Q36 Chris Heaton-Harris: If I could ask you, Ursula Brennan, you said the most important question for you was, "Do people have access to the equipment when they need it?" You will recall in the session that we had on Typhoons, I recounted a tale of when I was in Incirlik in September 2001 and there was a small posse of four Jaguars there patrolling the northern no-fly zone, three of which were on the ground being robbed or cannibalised for parts to keep one in the air. Although you did not have the information on the day, I asked parliamentary questions as to how many Typhoons were down on the ground, considering you have fairly extensive supply contract for the Typhoon, which we also talked about. The answer was three. That might not seem like a big number, but to me that seemed to be an awful lot of money to be sat on the ground being cannibalised for parts that should have been coming just in time. Going back to 2005, or it might have been 2006, in the 26th Report of the Public Accounts Committee, there was a part in that report saying, "The Royal Air Force does not record cannibalisation, known in the RAF as 'robbing', in the same way that the Army chose to focus on the number of incidents of aircraft robbing rather than the number of aircraft robbed. The number of incidents was highest for the Tornado GR4 and F3 fleets: 44 aircraft were deployed with a total of 1,622 incidents of aircraft robbing across the fleets".

In that same Report it said, "The cannibalisation of equipment had longer term effects, however it was frequently inefficient, introduced engineering risk and reduced the Department's ability to subsequently generate forces or even higher scales of effort. It could also reduce the pool of equipment available for training, leading to wider detrimental impacts on both individual and collective skills etc". On the occasion when the supply chain breaks down and goods do not arrive, surely this does severely affect the people that you are meant to be looking after on the front line. We found in our Typhoon Report that the problems of getting spare parts prevented pilots being trained for ground attack missions. Has that supply failure been fixed?

Ursula Brennan: The most recent reports that I heard about the Typhoon, in relation to its performance in Libya, was that the support arrangements were actually proving better with the Typhoon than they were with older aircraft. I do not have that information.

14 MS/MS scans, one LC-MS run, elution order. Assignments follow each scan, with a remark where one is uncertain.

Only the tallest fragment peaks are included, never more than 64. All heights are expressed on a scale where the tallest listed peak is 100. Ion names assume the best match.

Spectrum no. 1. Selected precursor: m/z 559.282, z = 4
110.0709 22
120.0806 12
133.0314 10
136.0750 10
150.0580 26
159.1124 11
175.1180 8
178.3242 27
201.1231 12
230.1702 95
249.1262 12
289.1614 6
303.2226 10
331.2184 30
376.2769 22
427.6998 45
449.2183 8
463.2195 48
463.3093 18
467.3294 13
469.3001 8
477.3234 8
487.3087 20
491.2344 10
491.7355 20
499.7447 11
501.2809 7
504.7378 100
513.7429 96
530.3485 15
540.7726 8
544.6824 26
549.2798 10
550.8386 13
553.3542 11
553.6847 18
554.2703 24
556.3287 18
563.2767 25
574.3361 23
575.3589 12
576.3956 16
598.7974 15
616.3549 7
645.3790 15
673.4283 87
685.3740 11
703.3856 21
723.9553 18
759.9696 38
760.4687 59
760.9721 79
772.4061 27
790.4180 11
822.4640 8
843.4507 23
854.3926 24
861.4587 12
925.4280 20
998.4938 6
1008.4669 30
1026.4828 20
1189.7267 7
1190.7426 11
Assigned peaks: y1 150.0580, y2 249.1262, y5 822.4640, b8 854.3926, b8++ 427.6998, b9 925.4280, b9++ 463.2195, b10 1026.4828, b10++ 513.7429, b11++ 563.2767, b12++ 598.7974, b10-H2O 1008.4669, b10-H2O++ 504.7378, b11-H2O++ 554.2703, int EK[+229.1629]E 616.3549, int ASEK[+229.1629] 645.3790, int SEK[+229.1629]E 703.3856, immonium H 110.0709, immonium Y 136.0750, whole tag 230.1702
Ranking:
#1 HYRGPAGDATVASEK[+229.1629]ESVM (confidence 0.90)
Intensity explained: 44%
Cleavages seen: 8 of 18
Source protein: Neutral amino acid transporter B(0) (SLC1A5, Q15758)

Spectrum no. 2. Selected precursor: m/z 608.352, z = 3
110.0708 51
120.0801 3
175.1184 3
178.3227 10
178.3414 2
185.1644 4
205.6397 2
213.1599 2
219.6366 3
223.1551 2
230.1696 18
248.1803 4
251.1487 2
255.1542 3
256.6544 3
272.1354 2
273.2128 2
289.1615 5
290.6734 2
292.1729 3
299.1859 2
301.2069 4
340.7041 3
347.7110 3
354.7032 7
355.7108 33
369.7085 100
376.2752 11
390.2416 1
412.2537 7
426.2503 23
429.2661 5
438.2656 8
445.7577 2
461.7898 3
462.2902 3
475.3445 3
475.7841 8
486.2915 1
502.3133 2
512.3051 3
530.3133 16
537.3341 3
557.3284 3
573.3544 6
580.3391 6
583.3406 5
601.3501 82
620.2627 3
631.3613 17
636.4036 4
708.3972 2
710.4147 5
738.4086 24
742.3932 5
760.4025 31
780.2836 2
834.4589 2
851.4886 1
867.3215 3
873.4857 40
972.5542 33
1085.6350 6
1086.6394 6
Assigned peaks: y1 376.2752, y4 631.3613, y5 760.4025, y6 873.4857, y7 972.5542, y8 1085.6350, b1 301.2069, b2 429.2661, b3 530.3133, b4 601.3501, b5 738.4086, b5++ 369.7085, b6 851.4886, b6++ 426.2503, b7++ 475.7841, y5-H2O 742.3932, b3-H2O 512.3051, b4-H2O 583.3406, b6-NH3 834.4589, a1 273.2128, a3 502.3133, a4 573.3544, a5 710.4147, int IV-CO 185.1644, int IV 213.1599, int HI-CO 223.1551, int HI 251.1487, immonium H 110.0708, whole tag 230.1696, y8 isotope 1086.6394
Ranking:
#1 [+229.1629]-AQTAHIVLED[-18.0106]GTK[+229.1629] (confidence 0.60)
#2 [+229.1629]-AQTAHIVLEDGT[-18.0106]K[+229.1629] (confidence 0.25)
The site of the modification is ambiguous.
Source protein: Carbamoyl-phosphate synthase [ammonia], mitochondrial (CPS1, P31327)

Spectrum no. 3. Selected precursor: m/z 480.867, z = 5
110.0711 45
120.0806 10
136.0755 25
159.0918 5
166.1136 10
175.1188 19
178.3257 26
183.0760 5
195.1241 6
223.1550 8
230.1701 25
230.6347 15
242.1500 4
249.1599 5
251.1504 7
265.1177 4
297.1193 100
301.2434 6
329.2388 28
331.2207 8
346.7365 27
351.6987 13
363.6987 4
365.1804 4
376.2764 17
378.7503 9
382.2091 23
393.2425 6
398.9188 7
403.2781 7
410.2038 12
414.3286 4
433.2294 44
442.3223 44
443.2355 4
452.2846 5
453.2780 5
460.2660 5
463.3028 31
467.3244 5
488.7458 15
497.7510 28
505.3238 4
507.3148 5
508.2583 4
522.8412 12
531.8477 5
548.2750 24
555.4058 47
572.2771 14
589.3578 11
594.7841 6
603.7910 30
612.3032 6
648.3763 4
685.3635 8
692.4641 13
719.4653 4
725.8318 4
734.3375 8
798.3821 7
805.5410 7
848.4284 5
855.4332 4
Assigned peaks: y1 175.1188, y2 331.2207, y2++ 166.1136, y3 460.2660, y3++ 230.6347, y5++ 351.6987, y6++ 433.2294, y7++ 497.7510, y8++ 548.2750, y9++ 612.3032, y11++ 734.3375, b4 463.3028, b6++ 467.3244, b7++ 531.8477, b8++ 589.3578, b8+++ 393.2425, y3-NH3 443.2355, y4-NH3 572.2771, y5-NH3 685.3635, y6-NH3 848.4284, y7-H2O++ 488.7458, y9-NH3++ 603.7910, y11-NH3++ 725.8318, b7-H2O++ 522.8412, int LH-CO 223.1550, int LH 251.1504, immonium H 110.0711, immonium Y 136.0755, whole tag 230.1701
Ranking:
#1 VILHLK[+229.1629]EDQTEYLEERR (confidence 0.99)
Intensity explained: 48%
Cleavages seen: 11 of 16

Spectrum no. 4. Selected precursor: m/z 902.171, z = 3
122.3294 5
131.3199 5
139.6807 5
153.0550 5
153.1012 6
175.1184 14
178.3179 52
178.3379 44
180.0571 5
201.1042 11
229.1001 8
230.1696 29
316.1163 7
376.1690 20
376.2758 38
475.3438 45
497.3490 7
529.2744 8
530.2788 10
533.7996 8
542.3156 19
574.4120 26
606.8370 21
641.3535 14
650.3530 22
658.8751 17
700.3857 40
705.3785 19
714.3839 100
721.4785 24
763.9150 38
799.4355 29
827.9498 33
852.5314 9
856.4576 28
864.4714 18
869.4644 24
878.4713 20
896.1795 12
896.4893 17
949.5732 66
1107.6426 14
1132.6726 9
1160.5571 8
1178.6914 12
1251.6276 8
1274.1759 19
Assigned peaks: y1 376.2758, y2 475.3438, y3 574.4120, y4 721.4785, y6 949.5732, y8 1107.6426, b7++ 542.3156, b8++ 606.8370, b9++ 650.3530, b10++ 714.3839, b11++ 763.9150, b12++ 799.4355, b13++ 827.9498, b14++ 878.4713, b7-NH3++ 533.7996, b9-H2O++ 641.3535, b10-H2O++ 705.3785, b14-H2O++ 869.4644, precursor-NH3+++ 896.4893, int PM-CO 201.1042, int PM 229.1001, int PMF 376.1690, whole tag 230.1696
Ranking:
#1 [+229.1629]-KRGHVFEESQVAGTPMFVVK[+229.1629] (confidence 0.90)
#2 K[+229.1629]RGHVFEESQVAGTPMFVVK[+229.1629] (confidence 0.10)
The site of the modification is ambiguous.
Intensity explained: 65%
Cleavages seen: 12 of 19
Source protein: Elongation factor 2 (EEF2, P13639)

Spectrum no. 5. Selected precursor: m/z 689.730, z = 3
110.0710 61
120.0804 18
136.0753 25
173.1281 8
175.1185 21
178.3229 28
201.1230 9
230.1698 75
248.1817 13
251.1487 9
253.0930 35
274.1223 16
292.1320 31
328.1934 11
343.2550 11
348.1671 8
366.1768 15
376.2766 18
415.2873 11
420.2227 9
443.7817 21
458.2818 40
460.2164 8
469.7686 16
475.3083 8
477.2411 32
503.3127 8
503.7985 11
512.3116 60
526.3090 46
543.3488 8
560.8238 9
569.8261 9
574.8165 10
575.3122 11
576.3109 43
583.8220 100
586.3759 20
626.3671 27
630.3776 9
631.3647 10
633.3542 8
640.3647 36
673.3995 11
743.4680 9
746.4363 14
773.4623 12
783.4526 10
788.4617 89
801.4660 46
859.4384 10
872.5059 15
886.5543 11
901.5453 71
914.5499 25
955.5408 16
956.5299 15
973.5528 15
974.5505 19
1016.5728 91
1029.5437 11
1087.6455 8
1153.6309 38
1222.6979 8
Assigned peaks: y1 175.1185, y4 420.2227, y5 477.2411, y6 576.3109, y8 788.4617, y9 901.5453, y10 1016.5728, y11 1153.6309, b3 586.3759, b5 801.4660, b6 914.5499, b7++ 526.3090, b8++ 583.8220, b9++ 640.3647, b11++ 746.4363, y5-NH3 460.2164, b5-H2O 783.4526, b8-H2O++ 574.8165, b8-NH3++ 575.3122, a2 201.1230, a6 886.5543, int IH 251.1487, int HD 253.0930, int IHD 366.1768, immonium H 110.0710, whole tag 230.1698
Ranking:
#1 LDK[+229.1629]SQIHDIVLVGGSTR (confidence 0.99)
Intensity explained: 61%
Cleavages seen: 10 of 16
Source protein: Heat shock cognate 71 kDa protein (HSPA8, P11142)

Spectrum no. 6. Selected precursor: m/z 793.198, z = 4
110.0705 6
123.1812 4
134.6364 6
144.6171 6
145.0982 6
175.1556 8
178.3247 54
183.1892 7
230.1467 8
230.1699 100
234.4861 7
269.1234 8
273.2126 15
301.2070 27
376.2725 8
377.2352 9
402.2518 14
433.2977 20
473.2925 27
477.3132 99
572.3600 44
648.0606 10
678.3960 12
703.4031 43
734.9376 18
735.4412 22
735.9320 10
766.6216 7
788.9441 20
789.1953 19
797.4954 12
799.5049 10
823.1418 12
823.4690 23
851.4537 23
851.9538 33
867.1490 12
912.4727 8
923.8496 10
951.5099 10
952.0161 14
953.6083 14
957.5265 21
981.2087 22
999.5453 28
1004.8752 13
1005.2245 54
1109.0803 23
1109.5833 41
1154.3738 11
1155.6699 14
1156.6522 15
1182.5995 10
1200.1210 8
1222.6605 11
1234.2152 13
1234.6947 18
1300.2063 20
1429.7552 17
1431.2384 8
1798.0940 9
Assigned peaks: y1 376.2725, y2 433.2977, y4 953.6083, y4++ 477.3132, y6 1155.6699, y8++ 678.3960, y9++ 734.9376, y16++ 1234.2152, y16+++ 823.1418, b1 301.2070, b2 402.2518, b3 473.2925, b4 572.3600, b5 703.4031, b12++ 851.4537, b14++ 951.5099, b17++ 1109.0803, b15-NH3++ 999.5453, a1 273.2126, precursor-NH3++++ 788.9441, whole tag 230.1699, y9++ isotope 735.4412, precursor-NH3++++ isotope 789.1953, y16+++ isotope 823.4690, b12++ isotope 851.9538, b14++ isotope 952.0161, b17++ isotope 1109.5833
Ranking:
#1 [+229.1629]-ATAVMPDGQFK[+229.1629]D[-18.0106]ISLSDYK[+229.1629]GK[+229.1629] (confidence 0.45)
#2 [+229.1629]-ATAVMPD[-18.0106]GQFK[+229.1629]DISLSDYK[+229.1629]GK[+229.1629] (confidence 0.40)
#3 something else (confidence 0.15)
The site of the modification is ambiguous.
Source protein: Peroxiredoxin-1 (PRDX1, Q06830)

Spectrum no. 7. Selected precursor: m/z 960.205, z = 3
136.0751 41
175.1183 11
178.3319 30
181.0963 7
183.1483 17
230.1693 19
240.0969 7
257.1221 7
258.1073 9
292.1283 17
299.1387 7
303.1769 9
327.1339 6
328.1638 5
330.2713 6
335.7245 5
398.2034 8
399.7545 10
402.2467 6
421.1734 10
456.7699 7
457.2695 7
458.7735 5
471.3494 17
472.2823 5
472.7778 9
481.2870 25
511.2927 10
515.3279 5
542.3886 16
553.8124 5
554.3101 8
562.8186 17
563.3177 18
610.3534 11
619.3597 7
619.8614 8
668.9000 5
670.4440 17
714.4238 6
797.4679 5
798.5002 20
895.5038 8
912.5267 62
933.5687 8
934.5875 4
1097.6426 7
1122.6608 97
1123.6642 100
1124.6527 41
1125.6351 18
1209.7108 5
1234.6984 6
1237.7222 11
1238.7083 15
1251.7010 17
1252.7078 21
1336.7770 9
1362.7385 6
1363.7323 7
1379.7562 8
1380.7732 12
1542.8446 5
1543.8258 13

Air Vice Marshal Graham Howard: I think your point on robbing, cannibalisation, is always the point of last resort. You mentioned Libya and other operations. All the aircraft fleets—we have got Typhoon and Tornado GR4 on Operation Ellamy for Libya—have a priming equipment pack which is effectively a spares pack. That pack will go out with the aircraft. Given that the Typhoon is on its first operation and the Tornado GR4 is well equipped and well provisioned, it will always come from that priming equipment pack. It will only be robbed as a very, very last resort, and then the pack will be replaced. Therefore, I am not aware that robbing and cannibalisation is an issue. The Jaguar that you mentioned was at that time a very old aircraft and so I do not think you could compare Jaguar to the Typhoon or the GR4.

Q37 Chris Heaton-Harris: On 9 March this year we had three Typhoons on the ground because we were robbing parts out of them. I am pretty sure that the Typhoon's theatre of operation, which I think is quite an important thing—it basically comes to and from UK bases, or is it based in Italy now?

Air Vice Marshal Graham Howard: They are forward based in Italy.

Ursula Brennan: For Libya.

Q38 Chris Heaton-Harris: How quickly can we get parts down to Italy for Typhoons that break—have a bird strike, whatever it might be?

Air Vice Marshal Graham Howard: If the part is available in the UK we can get it there within 24 hours.

Q39 Chair: That is not an answer; that is only if it is available. It comes back to the very original question that most of the delays appear to come from suppliers.

Air Vice Marshal Graham Howard: The question is how long does it take and there are three levels of answer. One is we may already have it there because we have spares support packs down with the flight crews on the front line in Gioia del Colle in Italy; so they could be maintained as though they were at a UK base with the existing spares packs. If the stock item is available within the UK, it is the length of a C-130 flight to get it down there; so, within the day. Obviously if we have to go back into the supply chain there is a variable time, depending on the complexity of the part and whether or not BAE or anybody else is holding it.